Justice Nor Bee referred to the Cabinet decision in 1986, where the then prime minister Tun Dr Mahathir Mohamad assigned the late Tun Ghafar Baba — who was his deputy and also the then home minister — to decide which words were prohibited and which words were allowed to be used by Christians.

“I entertained serious doubt whether the Cabinet’s policy decision was incorporated in the impugned directive as there appears to be marked discrepancies between the Cabinet’s policy decision and the impugned directive,” she said.

This follows the first paragraph in Ghafar's note stating that the 12 words “Al-Kitab”, “Firman”, “Rasul”, “Syariat”, “Iman”, “Ibadah”, “Injil”, “Wahyu”, “Nabi”, “Syukur”, “Zikir” and “Doa” were permitted to be used and there was no condition attached to the use of these words.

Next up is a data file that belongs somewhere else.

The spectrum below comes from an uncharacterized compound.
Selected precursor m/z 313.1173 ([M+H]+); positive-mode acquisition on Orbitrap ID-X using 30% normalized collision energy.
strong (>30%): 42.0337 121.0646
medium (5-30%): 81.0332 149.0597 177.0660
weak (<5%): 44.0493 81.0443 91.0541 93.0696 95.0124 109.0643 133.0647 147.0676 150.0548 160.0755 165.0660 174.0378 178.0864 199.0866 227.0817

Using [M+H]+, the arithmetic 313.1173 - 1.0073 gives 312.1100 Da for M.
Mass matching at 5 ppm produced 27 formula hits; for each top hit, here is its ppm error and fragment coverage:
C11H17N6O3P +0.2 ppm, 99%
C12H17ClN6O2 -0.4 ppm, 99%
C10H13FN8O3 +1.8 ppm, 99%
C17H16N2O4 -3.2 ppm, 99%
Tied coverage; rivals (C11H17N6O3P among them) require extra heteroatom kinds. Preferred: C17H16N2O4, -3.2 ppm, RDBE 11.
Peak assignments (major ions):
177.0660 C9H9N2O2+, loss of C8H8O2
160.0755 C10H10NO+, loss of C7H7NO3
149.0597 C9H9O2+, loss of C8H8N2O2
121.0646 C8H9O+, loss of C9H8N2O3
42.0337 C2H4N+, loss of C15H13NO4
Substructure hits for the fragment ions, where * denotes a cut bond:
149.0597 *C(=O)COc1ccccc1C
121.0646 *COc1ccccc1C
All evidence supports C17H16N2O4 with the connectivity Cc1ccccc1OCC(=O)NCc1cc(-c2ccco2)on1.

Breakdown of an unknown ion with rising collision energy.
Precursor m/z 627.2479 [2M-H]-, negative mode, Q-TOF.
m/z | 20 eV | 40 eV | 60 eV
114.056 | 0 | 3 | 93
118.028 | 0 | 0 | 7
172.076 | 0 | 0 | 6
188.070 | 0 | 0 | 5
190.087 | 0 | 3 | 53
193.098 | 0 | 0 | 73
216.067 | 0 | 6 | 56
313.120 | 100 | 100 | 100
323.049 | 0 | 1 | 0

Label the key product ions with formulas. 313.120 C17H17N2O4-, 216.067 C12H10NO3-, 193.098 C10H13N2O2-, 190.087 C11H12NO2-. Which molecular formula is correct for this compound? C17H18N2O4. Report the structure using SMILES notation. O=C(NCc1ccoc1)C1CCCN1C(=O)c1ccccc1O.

In the second paragraph, the deputy prime minister's note stated the four words “Allah”, “Kaabah”, “Baitullah” and “Solat” were not permitted; however, immediately beneath the four words, the note stated that it was on the condition that “For Christians” was written on the cover of the books or brochures.

Circular by ministry gave total ban on Allah

Justice Nor Bee then noted that the circular by the Home Ministry was signed by an officer on behalf of the ministry's secretary-general, and not the minister himself.

She also highlighted that the directive stated that if the 12 words were published in books or brochures, the publications must also carry the phrase “for Christians”.

“These words do not appear in the first paragraph of the Deputy Prime Minister's note.

“Secondly, with regard to the four words namely 'Allah', 'Kaabah', 'Baitullah' and 'Solat', the words ‘with the condition that "for Christians" is printed on the front cover’ which is on Ghafar's note are not there in paragraph three of the impugned directive.